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Weekly Photo Challenge: Resolved

I’ve never been big on resolutions or the like, but I might have come up with a few that I can keep in mind over the course of the next 351 days.


1. Eat amazing food.

2. Meet new and interesting people (or creatures).

3. Notice little things…like evidence of Santa Claus.

4. Drink coffee.

5. Reach new heights.

6. Look past the dreariness to see the promise of a new day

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_____ is lonely.

As I was kneeling on the cold ground wiping green goo off of my numb fingers, I couldn’t help but feel completely and utterly alone.  My dad wasn’t texting me back.  No one was stopping to help.  There was no one to call.  No one to talk to.  And I was getting my favorite slacks dirty!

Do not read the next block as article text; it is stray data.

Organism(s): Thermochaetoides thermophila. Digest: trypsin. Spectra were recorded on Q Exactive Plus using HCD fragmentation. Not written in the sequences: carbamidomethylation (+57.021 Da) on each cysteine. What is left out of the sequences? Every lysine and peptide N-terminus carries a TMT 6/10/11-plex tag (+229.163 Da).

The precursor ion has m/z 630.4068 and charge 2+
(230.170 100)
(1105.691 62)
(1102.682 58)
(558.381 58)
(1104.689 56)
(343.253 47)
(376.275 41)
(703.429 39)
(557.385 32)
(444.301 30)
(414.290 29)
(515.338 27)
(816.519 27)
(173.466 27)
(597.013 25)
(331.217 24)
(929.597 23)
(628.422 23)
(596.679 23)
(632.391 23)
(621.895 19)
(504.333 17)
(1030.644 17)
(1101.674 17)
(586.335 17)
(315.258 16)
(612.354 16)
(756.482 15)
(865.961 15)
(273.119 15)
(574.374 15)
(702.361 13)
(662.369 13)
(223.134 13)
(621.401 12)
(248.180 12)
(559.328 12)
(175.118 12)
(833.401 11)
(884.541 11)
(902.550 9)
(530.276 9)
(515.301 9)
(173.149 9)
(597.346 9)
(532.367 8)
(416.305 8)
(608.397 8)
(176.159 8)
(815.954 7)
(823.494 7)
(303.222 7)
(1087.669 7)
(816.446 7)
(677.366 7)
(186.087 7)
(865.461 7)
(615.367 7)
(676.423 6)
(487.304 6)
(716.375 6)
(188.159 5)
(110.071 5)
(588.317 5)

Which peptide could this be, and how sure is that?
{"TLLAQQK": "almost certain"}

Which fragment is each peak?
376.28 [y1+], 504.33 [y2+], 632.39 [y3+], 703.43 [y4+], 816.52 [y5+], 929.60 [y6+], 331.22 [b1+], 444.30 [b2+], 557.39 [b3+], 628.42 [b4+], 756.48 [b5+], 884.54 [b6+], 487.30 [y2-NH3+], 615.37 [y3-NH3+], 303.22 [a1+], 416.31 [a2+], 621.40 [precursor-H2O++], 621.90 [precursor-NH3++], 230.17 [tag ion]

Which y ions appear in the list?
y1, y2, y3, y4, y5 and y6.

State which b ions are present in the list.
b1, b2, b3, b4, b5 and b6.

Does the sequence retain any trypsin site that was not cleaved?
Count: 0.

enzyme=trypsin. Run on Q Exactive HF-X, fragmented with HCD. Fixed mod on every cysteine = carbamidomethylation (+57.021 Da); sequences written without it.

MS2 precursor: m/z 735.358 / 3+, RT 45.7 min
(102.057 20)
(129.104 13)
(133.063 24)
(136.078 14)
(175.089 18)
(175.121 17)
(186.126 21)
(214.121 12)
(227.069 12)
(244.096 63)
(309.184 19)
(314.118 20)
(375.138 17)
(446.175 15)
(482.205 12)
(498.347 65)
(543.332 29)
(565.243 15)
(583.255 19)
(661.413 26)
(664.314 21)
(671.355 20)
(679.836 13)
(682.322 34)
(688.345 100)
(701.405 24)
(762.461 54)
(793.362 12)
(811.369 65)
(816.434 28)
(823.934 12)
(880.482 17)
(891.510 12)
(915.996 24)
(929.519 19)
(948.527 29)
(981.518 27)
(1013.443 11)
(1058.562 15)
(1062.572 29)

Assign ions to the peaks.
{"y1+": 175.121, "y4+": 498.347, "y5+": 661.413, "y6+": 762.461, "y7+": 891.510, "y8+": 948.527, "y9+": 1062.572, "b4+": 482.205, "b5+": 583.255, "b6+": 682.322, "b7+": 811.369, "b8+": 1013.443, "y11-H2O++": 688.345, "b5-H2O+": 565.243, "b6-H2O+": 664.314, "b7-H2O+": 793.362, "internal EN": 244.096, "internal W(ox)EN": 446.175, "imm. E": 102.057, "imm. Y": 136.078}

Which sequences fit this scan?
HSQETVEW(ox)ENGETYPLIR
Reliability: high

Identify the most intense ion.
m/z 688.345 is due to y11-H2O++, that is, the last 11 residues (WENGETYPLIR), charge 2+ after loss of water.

That’s where I found myself after school today when I walked out of the building and saw the rear, left tire on my adorable little Jetta flat.  More than pancake flat…crepe flat.  My mind races through the options of calling people, going back into the school, and crawling into my car to hibernate until the time when the tire magically re-inflates.  Obviously, one of those options is completely idiotic: calling someone.  I guess hibernating is also idiotic.  And I was too proud to go back into the school.  That didn’t leave much of anything…besides whatever magically appeared out of my trunk.